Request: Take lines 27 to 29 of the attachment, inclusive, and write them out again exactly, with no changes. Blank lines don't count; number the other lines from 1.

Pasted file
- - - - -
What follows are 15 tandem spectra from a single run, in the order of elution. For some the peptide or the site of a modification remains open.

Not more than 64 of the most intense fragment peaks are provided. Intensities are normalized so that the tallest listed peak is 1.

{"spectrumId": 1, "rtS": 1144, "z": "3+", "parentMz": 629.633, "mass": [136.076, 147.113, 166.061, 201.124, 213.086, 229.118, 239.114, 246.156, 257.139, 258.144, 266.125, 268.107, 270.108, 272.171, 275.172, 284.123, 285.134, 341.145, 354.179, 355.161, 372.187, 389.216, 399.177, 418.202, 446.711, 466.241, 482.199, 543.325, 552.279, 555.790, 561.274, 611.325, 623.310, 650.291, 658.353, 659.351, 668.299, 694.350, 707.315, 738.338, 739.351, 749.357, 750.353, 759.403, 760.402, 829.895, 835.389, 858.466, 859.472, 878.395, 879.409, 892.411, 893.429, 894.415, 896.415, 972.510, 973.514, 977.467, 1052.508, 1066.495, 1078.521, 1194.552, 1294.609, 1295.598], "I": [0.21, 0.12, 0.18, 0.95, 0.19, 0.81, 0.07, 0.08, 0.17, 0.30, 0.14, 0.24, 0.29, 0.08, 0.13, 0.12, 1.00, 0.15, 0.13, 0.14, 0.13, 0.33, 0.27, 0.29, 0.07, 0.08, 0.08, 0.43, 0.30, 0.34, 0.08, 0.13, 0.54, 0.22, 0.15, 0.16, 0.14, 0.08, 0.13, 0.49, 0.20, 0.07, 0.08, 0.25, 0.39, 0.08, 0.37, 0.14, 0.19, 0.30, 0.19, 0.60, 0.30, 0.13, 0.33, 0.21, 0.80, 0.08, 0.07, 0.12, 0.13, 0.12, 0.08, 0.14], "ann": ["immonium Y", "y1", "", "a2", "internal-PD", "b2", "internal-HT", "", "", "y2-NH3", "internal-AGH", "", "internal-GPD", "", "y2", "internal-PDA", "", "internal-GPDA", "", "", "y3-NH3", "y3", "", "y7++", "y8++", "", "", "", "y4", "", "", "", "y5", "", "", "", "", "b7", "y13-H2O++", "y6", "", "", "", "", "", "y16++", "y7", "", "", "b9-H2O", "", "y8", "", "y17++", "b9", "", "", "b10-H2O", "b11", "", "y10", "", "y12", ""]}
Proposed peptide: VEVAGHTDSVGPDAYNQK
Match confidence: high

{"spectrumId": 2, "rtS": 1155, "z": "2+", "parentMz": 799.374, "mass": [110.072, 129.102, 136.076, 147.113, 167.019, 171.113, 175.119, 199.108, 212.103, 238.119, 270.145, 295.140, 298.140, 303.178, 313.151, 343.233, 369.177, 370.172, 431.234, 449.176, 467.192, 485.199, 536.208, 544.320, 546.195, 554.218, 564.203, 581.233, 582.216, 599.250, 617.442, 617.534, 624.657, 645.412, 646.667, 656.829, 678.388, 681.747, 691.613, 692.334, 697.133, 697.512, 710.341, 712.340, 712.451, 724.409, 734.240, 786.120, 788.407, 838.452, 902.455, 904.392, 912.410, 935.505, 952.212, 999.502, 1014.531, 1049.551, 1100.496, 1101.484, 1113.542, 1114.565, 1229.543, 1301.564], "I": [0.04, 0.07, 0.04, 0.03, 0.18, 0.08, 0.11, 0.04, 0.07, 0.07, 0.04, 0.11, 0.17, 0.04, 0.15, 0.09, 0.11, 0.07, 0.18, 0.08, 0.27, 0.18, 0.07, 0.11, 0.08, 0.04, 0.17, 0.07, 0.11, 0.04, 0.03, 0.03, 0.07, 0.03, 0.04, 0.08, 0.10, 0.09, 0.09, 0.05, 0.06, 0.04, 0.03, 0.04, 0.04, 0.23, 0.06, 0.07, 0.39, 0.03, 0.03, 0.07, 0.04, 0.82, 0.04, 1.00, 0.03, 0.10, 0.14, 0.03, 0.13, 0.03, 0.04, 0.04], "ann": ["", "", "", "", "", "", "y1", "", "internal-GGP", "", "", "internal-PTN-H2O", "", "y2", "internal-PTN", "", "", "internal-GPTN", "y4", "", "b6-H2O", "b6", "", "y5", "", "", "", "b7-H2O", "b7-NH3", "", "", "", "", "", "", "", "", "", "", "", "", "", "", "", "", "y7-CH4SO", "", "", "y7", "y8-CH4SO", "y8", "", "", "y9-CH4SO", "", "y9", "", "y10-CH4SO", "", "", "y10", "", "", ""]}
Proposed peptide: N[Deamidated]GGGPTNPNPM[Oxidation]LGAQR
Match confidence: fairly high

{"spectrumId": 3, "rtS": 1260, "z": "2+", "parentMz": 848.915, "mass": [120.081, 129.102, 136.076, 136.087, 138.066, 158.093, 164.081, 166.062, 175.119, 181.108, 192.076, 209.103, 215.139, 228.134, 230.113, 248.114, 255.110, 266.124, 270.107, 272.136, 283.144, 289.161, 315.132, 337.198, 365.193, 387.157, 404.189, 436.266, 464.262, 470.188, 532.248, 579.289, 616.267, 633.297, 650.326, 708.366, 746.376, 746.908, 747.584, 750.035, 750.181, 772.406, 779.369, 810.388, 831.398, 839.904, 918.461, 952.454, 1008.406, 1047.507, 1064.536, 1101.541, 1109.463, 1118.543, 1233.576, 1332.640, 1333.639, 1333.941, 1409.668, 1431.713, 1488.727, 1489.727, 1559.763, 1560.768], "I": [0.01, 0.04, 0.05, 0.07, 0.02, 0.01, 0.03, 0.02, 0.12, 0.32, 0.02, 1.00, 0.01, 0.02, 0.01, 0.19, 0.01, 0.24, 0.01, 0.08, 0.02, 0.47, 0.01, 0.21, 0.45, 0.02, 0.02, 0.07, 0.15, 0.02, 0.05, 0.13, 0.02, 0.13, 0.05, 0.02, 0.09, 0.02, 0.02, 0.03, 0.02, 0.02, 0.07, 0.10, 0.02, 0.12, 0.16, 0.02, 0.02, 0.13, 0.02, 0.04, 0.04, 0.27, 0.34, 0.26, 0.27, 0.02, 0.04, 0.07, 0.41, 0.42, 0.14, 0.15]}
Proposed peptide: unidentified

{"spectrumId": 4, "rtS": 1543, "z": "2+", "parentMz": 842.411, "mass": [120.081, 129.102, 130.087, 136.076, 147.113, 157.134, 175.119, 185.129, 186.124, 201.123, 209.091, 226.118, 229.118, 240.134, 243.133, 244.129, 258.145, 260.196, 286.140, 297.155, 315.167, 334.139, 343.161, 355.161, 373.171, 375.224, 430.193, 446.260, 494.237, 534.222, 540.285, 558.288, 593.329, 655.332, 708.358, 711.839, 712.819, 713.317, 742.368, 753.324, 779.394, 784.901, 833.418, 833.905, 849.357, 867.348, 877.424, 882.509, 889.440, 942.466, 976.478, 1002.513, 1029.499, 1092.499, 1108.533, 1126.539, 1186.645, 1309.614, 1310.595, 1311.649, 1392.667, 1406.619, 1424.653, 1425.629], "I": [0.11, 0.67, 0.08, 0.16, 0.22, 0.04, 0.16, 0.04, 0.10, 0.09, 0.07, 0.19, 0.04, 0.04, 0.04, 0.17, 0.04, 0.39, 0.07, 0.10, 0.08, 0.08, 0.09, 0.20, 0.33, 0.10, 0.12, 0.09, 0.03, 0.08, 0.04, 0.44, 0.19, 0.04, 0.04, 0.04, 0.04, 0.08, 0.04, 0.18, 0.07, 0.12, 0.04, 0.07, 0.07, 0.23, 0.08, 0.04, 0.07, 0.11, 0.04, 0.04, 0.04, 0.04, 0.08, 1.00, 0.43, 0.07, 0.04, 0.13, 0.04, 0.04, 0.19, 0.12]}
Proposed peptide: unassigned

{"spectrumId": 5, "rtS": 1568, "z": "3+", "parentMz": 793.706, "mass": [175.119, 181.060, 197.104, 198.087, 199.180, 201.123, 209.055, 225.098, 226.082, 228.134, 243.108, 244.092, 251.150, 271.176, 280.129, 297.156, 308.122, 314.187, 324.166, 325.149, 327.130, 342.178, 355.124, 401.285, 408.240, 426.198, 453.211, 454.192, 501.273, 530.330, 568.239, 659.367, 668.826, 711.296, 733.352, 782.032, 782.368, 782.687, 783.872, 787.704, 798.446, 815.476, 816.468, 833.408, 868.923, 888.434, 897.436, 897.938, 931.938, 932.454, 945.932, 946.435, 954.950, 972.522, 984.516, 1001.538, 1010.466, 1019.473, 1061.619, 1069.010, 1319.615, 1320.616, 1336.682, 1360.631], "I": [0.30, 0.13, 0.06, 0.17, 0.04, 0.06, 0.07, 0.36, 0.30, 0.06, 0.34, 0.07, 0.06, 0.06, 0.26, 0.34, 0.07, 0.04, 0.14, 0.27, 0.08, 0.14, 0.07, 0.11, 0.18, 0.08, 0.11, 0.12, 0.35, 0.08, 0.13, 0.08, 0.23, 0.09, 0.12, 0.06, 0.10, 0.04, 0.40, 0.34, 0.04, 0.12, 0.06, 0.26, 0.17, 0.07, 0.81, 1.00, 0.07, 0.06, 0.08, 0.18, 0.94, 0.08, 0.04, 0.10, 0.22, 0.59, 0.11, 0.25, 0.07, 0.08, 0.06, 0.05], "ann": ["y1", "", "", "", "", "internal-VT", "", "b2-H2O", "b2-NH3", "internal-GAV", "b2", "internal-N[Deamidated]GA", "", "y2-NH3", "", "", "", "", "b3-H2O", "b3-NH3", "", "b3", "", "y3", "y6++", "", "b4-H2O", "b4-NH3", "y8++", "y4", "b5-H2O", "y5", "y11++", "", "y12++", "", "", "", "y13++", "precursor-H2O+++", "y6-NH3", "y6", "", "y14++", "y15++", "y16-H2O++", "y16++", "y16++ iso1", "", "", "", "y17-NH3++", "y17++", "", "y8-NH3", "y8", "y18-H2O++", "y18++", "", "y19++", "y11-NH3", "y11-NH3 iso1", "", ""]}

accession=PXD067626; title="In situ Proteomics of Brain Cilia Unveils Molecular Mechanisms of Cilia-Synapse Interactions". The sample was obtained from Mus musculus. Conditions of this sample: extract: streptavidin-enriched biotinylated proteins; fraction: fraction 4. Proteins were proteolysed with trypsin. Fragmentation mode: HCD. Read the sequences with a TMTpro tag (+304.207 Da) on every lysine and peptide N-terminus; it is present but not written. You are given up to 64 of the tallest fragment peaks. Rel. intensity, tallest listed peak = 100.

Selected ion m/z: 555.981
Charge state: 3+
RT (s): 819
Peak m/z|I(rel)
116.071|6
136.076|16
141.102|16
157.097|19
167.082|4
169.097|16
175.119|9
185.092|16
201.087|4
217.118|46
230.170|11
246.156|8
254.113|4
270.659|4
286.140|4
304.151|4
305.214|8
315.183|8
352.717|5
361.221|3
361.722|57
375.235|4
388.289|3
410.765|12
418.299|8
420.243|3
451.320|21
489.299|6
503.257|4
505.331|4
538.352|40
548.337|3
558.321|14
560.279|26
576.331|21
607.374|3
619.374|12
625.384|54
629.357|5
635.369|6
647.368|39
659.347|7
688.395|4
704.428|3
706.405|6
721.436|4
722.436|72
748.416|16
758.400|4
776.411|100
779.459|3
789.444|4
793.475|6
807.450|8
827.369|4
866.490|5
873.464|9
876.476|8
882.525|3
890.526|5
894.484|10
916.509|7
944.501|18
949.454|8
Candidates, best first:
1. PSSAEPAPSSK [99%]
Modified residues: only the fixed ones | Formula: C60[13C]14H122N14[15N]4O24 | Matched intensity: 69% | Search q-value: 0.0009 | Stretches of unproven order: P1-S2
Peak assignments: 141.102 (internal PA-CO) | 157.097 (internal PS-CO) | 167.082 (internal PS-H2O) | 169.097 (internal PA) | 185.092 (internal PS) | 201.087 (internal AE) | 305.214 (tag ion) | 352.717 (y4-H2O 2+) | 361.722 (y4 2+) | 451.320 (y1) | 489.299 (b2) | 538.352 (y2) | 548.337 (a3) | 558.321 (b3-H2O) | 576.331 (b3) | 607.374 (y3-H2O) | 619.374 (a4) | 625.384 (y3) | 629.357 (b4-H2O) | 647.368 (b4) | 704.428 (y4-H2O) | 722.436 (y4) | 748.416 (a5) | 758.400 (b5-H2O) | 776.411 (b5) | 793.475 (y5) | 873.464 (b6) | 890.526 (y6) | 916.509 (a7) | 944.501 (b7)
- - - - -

201.087|4
217.118|46
230.170|11